Filing for Federal Disability Retirement is often a lengthy and confusing process. Many Federal workers feel lost and don’t know where to start. This post will cover the process that The Office of Personnel Management (OPM) takes once it receives your application for disability retirement. The OPM has just 16 Legal Administrative Specialists (LAS) that review anywhere between 10,000-14,000 cases a year. That’s a lot! So generally speaking, there is usually a backlog of applications. This makes it all the more important to ensure you submit a complete and timely application for federal disability retirement.
OPM will send you an acknowledgement letter with information about your claim and your Civil Service Account (CSA) number, once they receive your application. Questions before receiving this acknowledgement should be directed to your employing agency. Contrary, questions you have after receiving this letter should be directed to the OPM. Make sure to have your CSA number available. You or your employing agency may be notified if additional information is needed.
Your case gets assigned to an LAS and that person makes a determination based on seven criteria. If your claim is found to meet all the following criteria, it is approved.
- You have become disabled due to a condition that resulted in a deficiency in performance, conduct, or attendance.
- Your medical condition is defined as a disease or injury.
- Your disabling medical condition must be expected to last for one year from the date you file your application for disability retirement.
- The relationship between your service deficiency and medical condition(s) must show that your medical condition caused your service deficiency.
- Your inability to render useful and efficient service began while serving under CSRS or FERS.
- Your employing agency was unable to make reasonable accommodation for your medical condition.
- You did not decline an offer of reassignment to a vacant position within your employing agency and commuting area at the same pay/grade level and tenure to which you are qualified.
*Also, remember to apply for Social Security Disability (SSD) as well. Although you do not have to be approved, this is a requirement when applying for Federal Disability Retirement. The OPM will need a copy of your receipt for your application for SSD or the decision letter.
Both you and your employing agency will be notified if your application is approved. At this point, your agency will be requested to separate you. They will need to send OPM your final retirement records and the actual date of separation.
Your file is sent to the Payment Processing Department, upon approval, where they will take your payment history in federal service to calculate your annuity benefits. They may also make the proper deductions for your insurance and spousal annuity, if necessary. Interim payments are designed to help financially until the OPM computes the exact amount of your annuity. These payments can be authorized after your application is approved, your agency has notified OPM of the date your pay stopped, and OPM has your receipt, or decision letter, from your application for SSD. Your benefits will then start accruing on the first day after your pay as an employee has stopped, and your disability and service requirements have been met.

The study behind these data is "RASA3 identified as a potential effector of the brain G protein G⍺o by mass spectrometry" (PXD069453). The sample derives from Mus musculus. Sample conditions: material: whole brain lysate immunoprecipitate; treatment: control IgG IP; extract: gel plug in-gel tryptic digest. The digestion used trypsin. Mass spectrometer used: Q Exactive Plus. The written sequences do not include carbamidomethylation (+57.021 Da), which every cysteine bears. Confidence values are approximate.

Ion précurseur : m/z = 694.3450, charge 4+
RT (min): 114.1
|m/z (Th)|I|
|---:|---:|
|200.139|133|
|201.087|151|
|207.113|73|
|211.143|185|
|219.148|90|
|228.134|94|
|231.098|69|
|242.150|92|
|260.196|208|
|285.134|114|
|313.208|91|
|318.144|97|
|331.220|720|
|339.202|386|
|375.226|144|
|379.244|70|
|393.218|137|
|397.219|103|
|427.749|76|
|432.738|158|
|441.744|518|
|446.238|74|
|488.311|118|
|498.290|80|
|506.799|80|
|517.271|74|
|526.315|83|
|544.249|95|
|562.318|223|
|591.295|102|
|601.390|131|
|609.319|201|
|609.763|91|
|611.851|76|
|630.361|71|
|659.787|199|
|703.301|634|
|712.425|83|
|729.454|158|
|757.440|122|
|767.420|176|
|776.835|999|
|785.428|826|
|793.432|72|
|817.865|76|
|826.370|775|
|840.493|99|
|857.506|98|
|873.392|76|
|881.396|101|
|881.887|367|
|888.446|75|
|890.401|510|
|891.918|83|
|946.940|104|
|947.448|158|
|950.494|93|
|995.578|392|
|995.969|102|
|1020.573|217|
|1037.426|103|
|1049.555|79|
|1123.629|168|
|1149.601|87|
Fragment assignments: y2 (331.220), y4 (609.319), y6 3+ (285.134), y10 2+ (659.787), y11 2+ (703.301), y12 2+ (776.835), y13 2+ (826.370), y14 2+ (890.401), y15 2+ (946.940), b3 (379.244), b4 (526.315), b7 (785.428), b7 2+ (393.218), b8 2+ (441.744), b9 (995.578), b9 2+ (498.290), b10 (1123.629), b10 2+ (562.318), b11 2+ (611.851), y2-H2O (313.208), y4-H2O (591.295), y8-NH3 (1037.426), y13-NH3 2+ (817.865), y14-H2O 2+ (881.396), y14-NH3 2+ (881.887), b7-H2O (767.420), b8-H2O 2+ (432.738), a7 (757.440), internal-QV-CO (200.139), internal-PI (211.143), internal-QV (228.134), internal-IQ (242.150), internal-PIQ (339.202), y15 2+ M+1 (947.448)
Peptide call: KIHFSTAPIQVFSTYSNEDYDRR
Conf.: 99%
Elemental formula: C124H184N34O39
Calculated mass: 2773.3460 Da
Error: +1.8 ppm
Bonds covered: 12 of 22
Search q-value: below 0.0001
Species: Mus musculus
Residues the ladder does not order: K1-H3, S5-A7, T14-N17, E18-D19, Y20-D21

If your claim is denied, both you and your employing agency will be notified, and OPM will provide you with information about your right to request a further consideration. If you choose to appeal the first denial (called a Reconsideration), you will have 30 days from the date of the denial letter for OPM to receive your application. Your application will be sent to a different LAS than the one who worked on your case in the initial stage. Be sure to include any new supporting documentation. If your claim is approved at this stage, it then follows the same process as if it were approved initially.
Should your claim be denied at the Reconsideration level, you will have one final chance of getting your claim approved. Again, you will have 30 days to appeal, but this time, your 30 days begins when you receive the denial letter. (Note the difference from the above paragraph) You will have to appeal to the Merit System Protection Board (MSPB). This is a more formal process and the OPM will assign an Administrative Judge to oversee the case. A house attorney will also be assigned to defend the denial decision.
*Something of note, the MSPB offers a way for you to file your appeal online. This can be very helpful when trying to meet a deadline, and they will send confirmation numbers through email. If you have access to email and are comfortable using computers, this may be a great option for you.
We, at Harris Federal Law Firm, have helped many federal workers through every step of this process. If you, or someone you know, is facing the reality of Federal Disability Retirement, feel free to give us a call at 877-226-2723 or fill out this inquiry form for a free consultation.